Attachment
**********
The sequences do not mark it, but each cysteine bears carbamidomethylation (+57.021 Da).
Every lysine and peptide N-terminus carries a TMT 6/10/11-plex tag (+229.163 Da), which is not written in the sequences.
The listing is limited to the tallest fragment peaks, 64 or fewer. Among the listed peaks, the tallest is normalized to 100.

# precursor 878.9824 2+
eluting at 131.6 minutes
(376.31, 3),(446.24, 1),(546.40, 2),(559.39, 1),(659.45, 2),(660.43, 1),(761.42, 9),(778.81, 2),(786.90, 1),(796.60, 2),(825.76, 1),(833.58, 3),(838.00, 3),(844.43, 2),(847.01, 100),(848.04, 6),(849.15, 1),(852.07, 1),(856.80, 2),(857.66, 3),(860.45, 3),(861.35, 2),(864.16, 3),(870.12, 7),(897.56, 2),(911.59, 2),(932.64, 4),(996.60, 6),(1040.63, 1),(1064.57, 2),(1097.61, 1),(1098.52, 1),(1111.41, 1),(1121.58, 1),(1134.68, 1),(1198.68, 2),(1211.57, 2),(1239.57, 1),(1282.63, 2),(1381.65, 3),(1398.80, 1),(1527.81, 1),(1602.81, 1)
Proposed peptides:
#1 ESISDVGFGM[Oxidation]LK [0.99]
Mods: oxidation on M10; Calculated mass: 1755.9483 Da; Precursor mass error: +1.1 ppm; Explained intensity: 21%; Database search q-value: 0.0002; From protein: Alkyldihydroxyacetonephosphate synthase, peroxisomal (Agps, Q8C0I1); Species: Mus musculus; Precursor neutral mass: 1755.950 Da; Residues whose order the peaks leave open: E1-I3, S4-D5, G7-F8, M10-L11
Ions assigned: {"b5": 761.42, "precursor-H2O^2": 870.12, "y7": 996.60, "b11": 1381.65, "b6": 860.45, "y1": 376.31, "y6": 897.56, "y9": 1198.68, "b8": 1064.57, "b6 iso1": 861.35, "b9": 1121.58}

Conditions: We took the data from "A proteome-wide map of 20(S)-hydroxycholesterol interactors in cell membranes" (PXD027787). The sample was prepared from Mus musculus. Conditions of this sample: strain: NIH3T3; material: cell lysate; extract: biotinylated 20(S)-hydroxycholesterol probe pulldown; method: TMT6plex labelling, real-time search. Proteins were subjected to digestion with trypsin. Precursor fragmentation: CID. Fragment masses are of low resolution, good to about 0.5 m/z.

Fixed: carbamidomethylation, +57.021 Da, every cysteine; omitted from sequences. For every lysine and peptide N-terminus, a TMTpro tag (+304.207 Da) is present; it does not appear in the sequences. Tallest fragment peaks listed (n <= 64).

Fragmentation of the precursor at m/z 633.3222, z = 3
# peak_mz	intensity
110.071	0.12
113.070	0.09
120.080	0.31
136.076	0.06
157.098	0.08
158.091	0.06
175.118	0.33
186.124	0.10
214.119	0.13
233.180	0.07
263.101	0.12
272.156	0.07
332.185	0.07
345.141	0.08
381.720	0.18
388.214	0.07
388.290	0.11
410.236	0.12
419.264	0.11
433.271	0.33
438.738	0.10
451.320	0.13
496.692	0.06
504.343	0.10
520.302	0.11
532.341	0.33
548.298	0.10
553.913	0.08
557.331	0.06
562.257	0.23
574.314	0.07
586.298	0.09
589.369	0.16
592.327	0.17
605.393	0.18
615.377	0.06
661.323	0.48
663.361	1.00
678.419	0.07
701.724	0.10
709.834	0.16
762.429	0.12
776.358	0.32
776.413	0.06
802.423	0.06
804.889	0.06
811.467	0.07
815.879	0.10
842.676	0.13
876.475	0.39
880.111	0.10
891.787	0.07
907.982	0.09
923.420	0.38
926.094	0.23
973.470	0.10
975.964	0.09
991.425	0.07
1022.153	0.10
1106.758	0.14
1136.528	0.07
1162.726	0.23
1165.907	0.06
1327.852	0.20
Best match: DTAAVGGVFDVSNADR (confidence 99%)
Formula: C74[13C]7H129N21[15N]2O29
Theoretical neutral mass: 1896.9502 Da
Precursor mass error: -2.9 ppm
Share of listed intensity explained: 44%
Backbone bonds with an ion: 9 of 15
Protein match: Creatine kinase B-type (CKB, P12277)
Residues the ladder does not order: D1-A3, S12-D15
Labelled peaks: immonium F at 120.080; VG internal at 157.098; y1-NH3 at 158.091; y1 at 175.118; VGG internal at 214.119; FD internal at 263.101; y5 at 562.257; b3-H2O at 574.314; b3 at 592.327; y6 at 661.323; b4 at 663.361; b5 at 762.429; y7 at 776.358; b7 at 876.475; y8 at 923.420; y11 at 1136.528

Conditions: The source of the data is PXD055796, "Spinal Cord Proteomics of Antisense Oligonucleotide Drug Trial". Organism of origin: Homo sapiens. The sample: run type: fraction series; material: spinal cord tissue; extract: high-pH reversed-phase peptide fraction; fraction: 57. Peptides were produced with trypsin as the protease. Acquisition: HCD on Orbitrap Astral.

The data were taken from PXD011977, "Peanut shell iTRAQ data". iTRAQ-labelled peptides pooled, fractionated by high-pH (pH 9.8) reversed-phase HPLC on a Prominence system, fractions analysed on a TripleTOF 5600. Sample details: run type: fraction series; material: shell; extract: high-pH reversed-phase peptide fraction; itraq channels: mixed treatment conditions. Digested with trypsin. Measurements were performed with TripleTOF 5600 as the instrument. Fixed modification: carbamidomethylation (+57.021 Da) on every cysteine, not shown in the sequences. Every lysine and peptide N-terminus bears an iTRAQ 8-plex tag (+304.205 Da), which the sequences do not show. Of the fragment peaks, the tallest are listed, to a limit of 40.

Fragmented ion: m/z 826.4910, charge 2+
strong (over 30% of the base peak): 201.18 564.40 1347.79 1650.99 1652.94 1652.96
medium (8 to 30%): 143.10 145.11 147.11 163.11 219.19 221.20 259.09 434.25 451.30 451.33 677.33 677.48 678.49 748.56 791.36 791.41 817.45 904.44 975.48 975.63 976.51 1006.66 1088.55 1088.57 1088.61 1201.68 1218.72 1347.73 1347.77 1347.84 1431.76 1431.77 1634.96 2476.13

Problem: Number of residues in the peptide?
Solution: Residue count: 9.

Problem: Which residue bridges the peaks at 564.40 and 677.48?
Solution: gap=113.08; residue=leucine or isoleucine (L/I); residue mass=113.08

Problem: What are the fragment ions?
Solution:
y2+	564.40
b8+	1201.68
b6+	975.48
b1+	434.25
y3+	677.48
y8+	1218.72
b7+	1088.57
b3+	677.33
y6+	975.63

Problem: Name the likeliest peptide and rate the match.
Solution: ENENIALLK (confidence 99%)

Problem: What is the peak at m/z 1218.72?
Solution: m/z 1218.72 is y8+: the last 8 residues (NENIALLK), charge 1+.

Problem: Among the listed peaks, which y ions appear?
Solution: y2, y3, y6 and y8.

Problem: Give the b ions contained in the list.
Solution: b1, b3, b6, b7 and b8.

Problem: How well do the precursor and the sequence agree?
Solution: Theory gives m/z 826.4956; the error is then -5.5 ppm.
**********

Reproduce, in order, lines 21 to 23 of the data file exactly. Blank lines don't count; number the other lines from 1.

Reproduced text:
175.118	0.33
186.124	0.10
214.119	0.13